Bywater: 3200 St. Claude Ave.
Regular customers of Restaurant Mandich were always amused to hear newcomers call the place a "discovery." That's inevitably what most restaurant writers (including me, in my first review of the place in 1977) called the restaurant. And whenever someone called my radio show about Mandich, I knew he would call it a great restaurant nobody knows about.
But how could a place that opened in 1922 and remained consistently popular until Katrina be considered anybody's special secret?
Here's how: by the time us Baby Boomers found out about Mandich, there were few restaurants of its kind left in New Orleans. And its location in the Ninth Ward--not an area with many other restaurants, let alone classy ones with great, carefully-cooked food--was unlikely.
In the years after World War I, a wave of Croatian immigrants arrived in the bays and bayous of Plaquemines Parish, where they resumed their lifelong occupations as fishermen and oystermen. Some wound up in New Orleans, where in the 1920s and 1930s they opened a disproportionate number of new restaurants. Among the best known were Gentilich's, Uglesich's, Tortorich's (later Tortorici's), and Zibilich's, plus just as many restaurants whose owners' names ended in the telltale "-ich": Chris Steak House (Matulich), Bozo's (Vodonavich), and Crescent City Steak House (Vojkovich).
John Mandich opened his restaurant in 1922. His customer base was strong: he was a few blocks away from the busiest part of the port, where a typical day for the shipping industry moguls began in the pre-dawn hours and ended around one in the afternoon. Then they went out to dinner. Not lunch, but dinner. These, plus a fair number of longshoremen, constituted the clientele.
Lloyd English came into the business as a partner a few years later, and bought out Mandich in 1939. It was the Depression, and keeping the restaurant going was nothing but work for the Englishes. World War II was good for them--lots of action on the wharves then. By the 1950s, the restaurant was prosperous, and a social center for the mostly middle-class residents of the neighborhood.
Lloyd English Jr. came in during the 1950s, and took over the management of Mandich from his parents in 1959. He expanded the restaurant to its final size, and renovated the dining rooms into as fancy a place as any other neighborhood restaurant in the city. The name "Restaurant Mandich" appeared in neon across the new Mansard roof. Lloyd Jr. persuaded his new bride Joel to take over the cooking. She did, and didn't quit until the restaurant closed. Neither did he. His main station was in the bar, where his customers looked forward to having a drink or two with him before dinner. I never once went to Mandich without seeing Lloyd standing there.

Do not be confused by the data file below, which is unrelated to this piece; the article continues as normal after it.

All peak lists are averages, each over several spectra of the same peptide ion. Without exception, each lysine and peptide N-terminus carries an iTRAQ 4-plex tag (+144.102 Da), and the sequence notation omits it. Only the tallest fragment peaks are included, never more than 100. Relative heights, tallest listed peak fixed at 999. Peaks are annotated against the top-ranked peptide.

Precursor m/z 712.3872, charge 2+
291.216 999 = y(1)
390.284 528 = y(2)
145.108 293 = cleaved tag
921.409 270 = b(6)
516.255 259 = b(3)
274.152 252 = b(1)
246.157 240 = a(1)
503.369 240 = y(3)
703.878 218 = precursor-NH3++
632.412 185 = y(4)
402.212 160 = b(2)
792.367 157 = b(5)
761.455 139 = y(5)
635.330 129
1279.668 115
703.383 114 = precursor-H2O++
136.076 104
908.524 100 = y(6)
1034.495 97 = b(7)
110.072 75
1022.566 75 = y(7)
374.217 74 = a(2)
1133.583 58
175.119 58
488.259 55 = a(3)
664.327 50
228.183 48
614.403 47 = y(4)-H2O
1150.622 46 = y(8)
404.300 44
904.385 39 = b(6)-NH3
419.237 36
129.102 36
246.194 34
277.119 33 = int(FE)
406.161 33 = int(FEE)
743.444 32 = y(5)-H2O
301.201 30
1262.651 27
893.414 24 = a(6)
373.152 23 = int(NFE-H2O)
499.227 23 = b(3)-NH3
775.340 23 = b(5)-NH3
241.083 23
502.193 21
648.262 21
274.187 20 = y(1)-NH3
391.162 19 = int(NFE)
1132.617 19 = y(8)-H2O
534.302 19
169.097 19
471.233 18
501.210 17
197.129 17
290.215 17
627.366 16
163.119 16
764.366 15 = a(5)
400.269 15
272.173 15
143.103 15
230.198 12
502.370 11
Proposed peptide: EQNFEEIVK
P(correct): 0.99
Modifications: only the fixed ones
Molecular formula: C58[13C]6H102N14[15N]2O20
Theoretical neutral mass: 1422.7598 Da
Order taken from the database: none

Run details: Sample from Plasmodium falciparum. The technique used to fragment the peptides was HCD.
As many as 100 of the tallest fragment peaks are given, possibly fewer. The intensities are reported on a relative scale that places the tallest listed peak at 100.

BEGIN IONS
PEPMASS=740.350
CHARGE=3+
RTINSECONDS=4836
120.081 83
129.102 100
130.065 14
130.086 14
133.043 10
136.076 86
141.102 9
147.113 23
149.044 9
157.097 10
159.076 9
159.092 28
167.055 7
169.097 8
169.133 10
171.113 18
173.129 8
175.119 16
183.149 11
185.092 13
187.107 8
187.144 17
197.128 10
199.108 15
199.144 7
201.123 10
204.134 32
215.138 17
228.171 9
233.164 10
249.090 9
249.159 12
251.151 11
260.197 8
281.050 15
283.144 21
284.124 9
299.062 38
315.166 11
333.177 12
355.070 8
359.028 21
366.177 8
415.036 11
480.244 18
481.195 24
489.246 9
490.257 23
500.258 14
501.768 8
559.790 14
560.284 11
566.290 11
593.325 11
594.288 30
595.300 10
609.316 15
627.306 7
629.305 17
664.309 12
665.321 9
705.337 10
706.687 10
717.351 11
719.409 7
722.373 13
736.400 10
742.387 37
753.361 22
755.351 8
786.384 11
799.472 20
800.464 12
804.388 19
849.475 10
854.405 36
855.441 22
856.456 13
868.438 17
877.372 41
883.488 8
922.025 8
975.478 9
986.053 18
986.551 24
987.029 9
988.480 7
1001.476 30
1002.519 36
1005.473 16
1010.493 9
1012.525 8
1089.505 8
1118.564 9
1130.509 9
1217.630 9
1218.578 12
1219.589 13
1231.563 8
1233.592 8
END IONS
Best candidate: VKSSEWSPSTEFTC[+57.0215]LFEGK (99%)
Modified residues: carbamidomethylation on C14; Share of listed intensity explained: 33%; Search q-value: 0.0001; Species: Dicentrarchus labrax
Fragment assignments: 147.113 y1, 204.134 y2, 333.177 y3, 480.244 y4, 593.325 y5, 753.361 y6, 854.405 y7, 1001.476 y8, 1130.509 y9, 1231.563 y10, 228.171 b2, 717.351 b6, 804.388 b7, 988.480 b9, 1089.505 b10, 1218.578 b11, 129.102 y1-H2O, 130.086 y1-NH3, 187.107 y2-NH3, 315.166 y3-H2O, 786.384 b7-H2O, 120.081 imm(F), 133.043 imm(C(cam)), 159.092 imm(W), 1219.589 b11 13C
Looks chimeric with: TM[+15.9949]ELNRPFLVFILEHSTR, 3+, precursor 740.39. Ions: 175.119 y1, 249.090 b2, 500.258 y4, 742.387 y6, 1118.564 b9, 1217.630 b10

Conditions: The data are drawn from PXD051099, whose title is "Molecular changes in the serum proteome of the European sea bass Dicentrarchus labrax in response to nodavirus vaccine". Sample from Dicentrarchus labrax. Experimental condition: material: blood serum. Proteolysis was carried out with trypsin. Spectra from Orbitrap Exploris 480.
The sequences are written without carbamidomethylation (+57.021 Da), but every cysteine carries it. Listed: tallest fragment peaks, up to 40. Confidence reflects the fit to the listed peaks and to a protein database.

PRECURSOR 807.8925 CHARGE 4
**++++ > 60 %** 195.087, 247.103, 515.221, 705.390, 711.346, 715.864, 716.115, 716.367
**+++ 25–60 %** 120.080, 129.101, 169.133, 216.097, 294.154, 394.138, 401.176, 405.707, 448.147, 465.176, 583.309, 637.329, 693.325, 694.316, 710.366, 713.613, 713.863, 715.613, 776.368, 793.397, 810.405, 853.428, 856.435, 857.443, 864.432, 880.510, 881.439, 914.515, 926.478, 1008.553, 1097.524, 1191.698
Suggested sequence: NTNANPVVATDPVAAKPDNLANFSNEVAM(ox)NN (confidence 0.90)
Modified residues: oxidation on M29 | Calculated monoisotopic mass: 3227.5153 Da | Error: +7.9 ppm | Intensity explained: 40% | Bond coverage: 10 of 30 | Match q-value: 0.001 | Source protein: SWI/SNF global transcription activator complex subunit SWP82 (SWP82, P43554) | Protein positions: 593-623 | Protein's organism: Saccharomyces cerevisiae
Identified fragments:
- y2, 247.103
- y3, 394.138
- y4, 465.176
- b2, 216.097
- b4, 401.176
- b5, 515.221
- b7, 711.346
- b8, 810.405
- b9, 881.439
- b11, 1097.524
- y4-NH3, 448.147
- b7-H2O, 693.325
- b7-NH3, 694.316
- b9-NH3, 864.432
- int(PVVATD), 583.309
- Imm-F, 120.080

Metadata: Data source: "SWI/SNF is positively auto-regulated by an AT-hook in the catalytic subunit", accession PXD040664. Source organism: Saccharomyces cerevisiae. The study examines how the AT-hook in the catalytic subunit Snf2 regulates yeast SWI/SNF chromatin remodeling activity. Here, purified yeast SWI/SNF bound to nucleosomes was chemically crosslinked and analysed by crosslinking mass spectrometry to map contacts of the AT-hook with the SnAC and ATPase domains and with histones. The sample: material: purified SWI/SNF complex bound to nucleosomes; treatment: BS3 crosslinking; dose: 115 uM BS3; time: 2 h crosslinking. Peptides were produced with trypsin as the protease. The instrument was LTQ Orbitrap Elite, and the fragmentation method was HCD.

The flight to the suburbs had begun, and it wasn't long before Mandich settled into an odd schedule remembered by its regulars as well as they recall the food: Lunch Tuesday through Friday, dinner Friday and Saturday only. They still had a lot of management types from the docks coming in for big dinners at lunchtime, but they had poor boys, too.
In his first review in the States-Item in 1983, critic Gene Bourg called Mandich a special secret restaurant, and "the Galatoire's of the Ninth Ward." That captured the spirit of the place well. The menu seemed to be familiar enough. But everything--from the red bean soup to the fried seafood to the filet mignon--was cooked with more attention to detail than one was accustomed to finding in a moderately priced, casual restaurant like this one.
You started with a soup, unless you didn't know how good Joel made them. The marinated crab claws, fried calamari, shrimp remoulade, and crab cakes were other good starters. But the signature appetizer was the oysters bordelaise, whose sauce was a mildly garlicky version of the brown, buttery New Orleans-style meuniere sauce. That dish lingers in memory so strongly that Jo Ann Clevenger at the Upperline has a similar dish called oysters St. Claude, with full credit given to Mandich for the idea.
Joel cooked all kinds of New Orleans food, as well as a bit of Italian. But her most distinctive dishes were those denoted as "broiled with a crisp breading." Crisp, buttery breading, she should have said. This was the essence of trout Mandich, the signature dish of the restaurant, made with generous fillets of fresh speckled trout, a wonderful crust and a slow of lemon butter. It almost seemed panneed, but wasn't. Simple, really, but unique.
Joel cooked lots of good specials. The roast duck with sweet potato sauce was a real original. The tall filet mignon was crusty and juicy. For dessert you had an extraordinary, cinnamony bread pudding.
Two feet of Katrina flooding brought an end to forty-six years of great food in a delightfully retro restaurant. Joel and Lloyd decided that was the perfect moment to retire. And that was that. They sold the building, and it's now a small grocery store.
Cartoon from The New Orleans Menu, Vol. 1, No. 1, January 3, 1977. Badly drawn by the author.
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